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Friday, April 8, 2016

Book Market Resembles Food Trucks



Americans like everything mobile – from smart phones to vending machines.  Many things are available 24/7 online and now the physical world is catching up.  Books are becoming available in more locations than in the recent past, which is great news for an industry that showed its first annual revenue increase in eight years.

Sales at bookstores rose 2.5% in 2015 over the prior year – the first increase since 2007, according to the Census Bureau.

Part of that success comes from more stores being open.  The American Booksellers Association said there were 1,712 member stores in 2,227 locations operating by the end of last year.  This represents a big jump form 2009’s headcount of 1,401 stores in 1,651 locations.

Some stores are even going mobile, applying a food-truck approach to business.

Nashville’s newest bookstore is an old van, selling books where people congregate.  It’s a different kind of delivery service and it is a great way to advertise for a brick and mortar location.  Now you can buy books the way kids get ice cream – from a truck.

It actually makes sense.  What would work even better is the espresso-type book printing machines that a handful of stores have.  They are used to print a print-on-demand book in eight to twelve minutes.

Of course trucks and vans are not easy to browse, nor can they hold many titles or many copies of a title.  Maybe a themed truck would do better.  Imagine a sports book truck parked outside an arena or sports field.  How about a chick-lit mobile situated outside a school or popular daytime restaurant for stay-at-home moms?  Maybe a stash of business books can be parked by a busy intersection of the business district or cookbooks can be sold by restaurant row.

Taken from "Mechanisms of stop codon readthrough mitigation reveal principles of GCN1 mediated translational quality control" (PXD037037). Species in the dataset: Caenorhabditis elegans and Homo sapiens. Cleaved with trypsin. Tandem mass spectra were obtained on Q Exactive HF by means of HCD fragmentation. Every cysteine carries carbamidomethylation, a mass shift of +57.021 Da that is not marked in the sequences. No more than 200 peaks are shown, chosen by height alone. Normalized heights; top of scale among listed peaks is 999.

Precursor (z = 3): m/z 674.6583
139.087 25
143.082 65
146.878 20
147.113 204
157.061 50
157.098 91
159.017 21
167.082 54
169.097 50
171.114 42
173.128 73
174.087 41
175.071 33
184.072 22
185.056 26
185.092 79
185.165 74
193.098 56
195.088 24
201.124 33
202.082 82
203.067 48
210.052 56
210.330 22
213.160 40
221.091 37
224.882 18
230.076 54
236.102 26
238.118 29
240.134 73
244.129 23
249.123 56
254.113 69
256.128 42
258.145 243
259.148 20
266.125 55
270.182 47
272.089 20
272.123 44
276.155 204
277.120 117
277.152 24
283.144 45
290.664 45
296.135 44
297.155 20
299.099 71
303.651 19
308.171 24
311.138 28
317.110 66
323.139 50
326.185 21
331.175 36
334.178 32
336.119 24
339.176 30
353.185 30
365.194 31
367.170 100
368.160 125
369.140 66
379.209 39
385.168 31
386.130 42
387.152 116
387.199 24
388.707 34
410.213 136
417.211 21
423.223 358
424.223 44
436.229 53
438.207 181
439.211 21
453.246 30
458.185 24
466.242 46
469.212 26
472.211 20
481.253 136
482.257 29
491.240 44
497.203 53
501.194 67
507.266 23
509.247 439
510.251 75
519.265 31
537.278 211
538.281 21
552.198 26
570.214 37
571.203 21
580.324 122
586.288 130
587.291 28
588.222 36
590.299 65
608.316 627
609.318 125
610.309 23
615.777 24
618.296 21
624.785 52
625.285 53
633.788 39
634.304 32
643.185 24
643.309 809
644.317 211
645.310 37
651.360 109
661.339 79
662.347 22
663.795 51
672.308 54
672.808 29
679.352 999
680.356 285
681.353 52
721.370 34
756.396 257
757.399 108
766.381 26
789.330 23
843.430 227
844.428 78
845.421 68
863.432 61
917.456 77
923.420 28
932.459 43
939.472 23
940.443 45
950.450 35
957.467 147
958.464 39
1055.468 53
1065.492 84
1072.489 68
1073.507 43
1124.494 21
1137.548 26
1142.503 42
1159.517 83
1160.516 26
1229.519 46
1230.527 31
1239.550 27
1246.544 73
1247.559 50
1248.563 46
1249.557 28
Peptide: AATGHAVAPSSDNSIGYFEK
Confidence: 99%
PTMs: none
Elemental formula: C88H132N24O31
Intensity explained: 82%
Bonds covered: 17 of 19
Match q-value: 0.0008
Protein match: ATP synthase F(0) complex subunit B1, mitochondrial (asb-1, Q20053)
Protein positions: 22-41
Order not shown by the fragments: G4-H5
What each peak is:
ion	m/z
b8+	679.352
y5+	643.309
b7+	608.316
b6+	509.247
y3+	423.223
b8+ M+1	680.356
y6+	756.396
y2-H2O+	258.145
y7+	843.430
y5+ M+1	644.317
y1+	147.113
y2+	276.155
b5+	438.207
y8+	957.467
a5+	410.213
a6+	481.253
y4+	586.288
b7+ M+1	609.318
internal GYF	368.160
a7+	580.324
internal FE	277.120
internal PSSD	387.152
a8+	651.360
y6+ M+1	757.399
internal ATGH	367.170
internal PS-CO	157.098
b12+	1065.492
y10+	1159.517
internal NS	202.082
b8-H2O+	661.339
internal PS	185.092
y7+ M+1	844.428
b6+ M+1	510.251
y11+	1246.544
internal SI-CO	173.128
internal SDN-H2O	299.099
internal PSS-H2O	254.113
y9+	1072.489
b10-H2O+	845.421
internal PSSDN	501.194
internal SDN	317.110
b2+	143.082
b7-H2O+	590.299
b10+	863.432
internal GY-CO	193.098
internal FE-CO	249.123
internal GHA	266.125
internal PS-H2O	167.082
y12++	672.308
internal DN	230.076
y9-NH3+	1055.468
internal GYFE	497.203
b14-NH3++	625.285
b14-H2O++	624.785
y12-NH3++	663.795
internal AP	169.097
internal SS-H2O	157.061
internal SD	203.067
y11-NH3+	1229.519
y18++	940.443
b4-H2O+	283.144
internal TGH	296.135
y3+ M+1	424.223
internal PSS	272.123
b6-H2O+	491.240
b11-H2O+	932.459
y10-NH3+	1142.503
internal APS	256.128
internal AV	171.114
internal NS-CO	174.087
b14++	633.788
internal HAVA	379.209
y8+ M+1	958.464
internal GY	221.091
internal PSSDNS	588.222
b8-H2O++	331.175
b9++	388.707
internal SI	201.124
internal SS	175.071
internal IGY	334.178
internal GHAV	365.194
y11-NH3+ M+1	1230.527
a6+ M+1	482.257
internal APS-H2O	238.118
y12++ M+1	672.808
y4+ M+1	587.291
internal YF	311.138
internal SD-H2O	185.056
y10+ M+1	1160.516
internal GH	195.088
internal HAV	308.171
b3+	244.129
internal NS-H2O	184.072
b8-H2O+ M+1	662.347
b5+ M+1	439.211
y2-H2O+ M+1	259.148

The best locations to sell books should be places where readers already gather -- such as by a library, school, or newsstand.  These mobile book dealers are especially needed for areas underserved by bookstores.  There are 6 million square miles in the United States.  I want bookstores on water, in the mountains and forests, and by the beaches.

Book mobiles can be hard to maintain.  For one, they have lots of inventory, so security at night could be an issue.  For another, staffing could be an issue.  Who wants to work out of a truck all day?  Can you imagine if a mobile truck got a ticket for going too fast?  It would say “speed reading.”  Okay, I won’t quit my day job.

People read books while in motion all of the time – planes, trains, automobiles – so why not sell them that way?  Maybe they should have bookmobiles featuring books about modes of transportation. Books are on the move!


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Brian Feinblum’s views, opinions, and ideas expressed in this blog are his alone and not that of his employer. You can follow him on Twitter @theprexpert and email him at brianfeinblum@gmail.com. He feels more important when discussed in the third-person. This is copyrighted by BookMarketingBuzzBlog © 2016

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